“I have seen terrific, speaking of statistics, terrific progress in the way of a greater distribution of females in that late-phase arena, in the marketing, the commercial, the sales, the commercial arena as a whole, and I’ve seen that at Quintiles as well, representing a big share of our CRO industry,” she says. “So I’m very uplifted, very motivated to see that distribution increasing with regard to women in that sector of our marketplace. So progress is being made.”
Protopapas says while some would perceive Millennium’s corporate parent, Takeda, as innately conservative with women’s careers because it is a Japanese company, that is not true.
“What is unique about Takeda is that although it’s a 232-year-old company, it is also a very young company at the same time,” she says. “It’s a company in the midst of a major transformation. We have a CEO who’s had a vision to fully globalize the company in a way that is unprecedented for a Japanese pharmaceutical company. He’s grown operations significantly in the US and the world through acquisition, and with that has come diversity in the employee base. And I think there’s a real understanding among the Takeda senior management that diversity is a strength and has really tried to advocate for that diversity.
“In addition to myself and previously Deborah [Dunsire, former president and CEO of Millennium], there are other senior women in the organization, It’s been tougher in Japan, although the company has put in place development programs to help overcome the challenges for women there, and it is a priority for the organization. But I would say that Takeda really has been approaching this in kind of a unique way.”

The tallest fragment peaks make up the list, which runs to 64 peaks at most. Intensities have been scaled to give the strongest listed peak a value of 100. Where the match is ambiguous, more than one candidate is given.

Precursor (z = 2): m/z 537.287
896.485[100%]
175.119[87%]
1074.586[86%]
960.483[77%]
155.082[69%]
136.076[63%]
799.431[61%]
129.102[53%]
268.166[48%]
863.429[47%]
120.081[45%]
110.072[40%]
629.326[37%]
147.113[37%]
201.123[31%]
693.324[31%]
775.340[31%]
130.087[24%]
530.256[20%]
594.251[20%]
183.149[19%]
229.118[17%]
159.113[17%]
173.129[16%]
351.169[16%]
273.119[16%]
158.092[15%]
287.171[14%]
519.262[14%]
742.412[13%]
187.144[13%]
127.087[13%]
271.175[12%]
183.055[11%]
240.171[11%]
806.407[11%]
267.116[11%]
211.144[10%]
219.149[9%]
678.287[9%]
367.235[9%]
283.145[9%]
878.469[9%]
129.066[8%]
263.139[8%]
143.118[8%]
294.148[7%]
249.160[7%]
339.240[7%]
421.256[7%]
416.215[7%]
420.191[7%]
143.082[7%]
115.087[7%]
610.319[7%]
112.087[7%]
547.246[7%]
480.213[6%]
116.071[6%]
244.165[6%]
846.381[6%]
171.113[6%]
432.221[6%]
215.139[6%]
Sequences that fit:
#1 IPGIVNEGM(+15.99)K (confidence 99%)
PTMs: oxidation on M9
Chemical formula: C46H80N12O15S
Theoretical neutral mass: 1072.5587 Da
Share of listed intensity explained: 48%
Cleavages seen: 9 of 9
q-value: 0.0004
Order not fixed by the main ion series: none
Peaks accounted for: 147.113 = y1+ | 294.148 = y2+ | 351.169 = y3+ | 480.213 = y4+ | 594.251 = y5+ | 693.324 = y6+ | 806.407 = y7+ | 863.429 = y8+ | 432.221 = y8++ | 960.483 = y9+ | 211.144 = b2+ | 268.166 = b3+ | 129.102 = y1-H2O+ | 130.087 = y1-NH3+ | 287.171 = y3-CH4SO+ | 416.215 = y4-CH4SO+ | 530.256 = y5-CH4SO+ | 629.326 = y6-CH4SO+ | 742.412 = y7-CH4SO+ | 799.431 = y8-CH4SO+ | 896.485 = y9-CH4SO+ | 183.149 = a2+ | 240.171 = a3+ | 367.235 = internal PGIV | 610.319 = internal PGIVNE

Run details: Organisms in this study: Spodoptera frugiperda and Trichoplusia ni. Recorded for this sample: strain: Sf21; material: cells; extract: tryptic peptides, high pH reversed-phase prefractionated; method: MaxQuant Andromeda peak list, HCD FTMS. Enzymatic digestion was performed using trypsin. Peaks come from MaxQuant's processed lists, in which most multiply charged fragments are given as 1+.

In the end, for there to be more upper-level, C-suite women executives, there have to be women who want those positions, Dr. Horobin says.
She adds that she took positions based on what made her feel fulfilled, not for the title.
“I honestly do think that it’s largely up to us,” she says. “We need to have the drive to move into those positions and really make the case for why we deserve those positions. I don’t think, at the end of the day, some sort of external legislation is going to make this happen.”
“I think there’s another piece to it as well, and that while I think it’s a good thing for corporate culture to have a more diverse group for leadership, I think there is also perhaps a bit of a stereotype about the fact that everyone needs to aspire to a senior position. Some of that is maybe a more male way of looking at things. I do think that there are quite a lot of women who are very happy not to necessarily be in the most senior position. We need to factor that into our thinking as well. I don’t think we necessarily need to mandate 50/50 or something like that.”